First demonstration of optically controlled entanglement of the spin state of two quantum dots. Initialization, single-qubit, and two-qubit gates were demonstrated (submitted to Nature Physics).
Single-photon Bragg scattering and Time-Lenses for hybrid quantum memories
During this program period, we focused on three primary areas:
- Quantum theory of time lenses
Previous work on classical time lenses use a dispersive devices (e.g., grating or dispersive optical fiber) in combination with a phase modulator. Our goal has been to develop a full quantum theory for these devices to be able to make predictions for the behavior of a time lens. The quantum behavior of a dispersive optical fiber is well established, but there are complexities associated with the proper treatment of a phase modulator. We have worked to extend the recent work of Kumar and Prabhakar [IEEE J. Quantum. Electron. 45, 149 (2009)]. We recently found that Capmany and Fernandez-Pousa largely has solved this problem [J. Opt. Soc. Am. B 27, A119 (2010)]. We will not focus our efforts on using the Capmany-Fernandez-Pousa results to develop the time-lens theory. We anticipate that this analysis will be completed in Fall 2010 and submitted for publication.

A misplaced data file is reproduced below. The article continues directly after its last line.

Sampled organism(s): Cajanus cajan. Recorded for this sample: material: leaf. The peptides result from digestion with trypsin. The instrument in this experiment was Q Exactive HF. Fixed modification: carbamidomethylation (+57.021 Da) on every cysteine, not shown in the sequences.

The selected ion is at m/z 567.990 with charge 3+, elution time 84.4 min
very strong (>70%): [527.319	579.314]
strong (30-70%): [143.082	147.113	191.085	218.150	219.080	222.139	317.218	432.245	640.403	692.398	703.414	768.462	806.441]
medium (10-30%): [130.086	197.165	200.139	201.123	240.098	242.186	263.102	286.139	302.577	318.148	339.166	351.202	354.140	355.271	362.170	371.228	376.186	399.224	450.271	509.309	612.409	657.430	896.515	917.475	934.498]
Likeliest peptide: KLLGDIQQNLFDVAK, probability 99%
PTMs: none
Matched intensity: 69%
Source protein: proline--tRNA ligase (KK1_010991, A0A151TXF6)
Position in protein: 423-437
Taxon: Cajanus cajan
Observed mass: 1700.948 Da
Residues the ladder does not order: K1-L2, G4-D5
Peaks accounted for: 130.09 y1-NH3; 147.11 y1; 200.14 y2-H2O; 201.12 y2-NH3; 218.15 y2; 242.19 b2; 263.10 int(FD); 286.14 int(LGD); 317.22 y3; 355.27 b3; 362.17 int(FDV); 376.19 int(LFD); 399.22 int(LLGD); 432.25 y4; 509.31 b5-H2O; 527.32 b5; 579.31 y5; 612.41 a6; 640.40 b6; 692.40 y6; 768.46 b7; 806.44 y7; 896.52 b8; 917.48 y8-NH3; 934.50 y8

- GAWBS noise in a highly nonlinear fiber
Another approach for frequency shifting light to make a hybrid memory is to use nonlinear Bragg scattering. In this process, a two-frequency laser beam pumps a material displaying a nonlinear refractive index, such as a highly nonlinear optical fiber. It is known that a process known as guides wave Brillouin scattering (GAWBS) causes excess noise in the spectral vicinity of the pump frequencies. To our knowledge, there has not been a study of GAWBS in the highly nonlinear fiber that we hope to use in the frequency-shifting process. We have found that the GAWBS noise is much stronger than anticipated, but is localized to within a few GHz of the pump frequency. This excess noise limits the Bragg scattering effect for frequency shifts larger than several GHz. Therefore, it may not be useful for connecting memories formed by two quantum dots that only have slightly different frequencies. On the other hand, resonance frequency differences less than a few GHz can be compensated using other methods (such as by using an off-resonance laser beam that causes an AC-Stark effect. This work will be discussed at the 2010 FiO/LS annual meeting and an abstract has been submitted to Photonics West 2011.
- Fiber tapering apparatus
To obtain large frequency shifts via Bragg scattering requires that the dispersive properties of the optical fiber can be tailored. We are developing a “flame brush” fiber tapering apparatus so that we can control the diameter of optical fibers and thus adjust their phase matching properties. In the coming year, we will demonstrate that we can achieve Bragg scattering in a tapered optical fiber whose diameter is chose to enhance the nonlinear optical interaction strength as well as the phase matching wavelengths.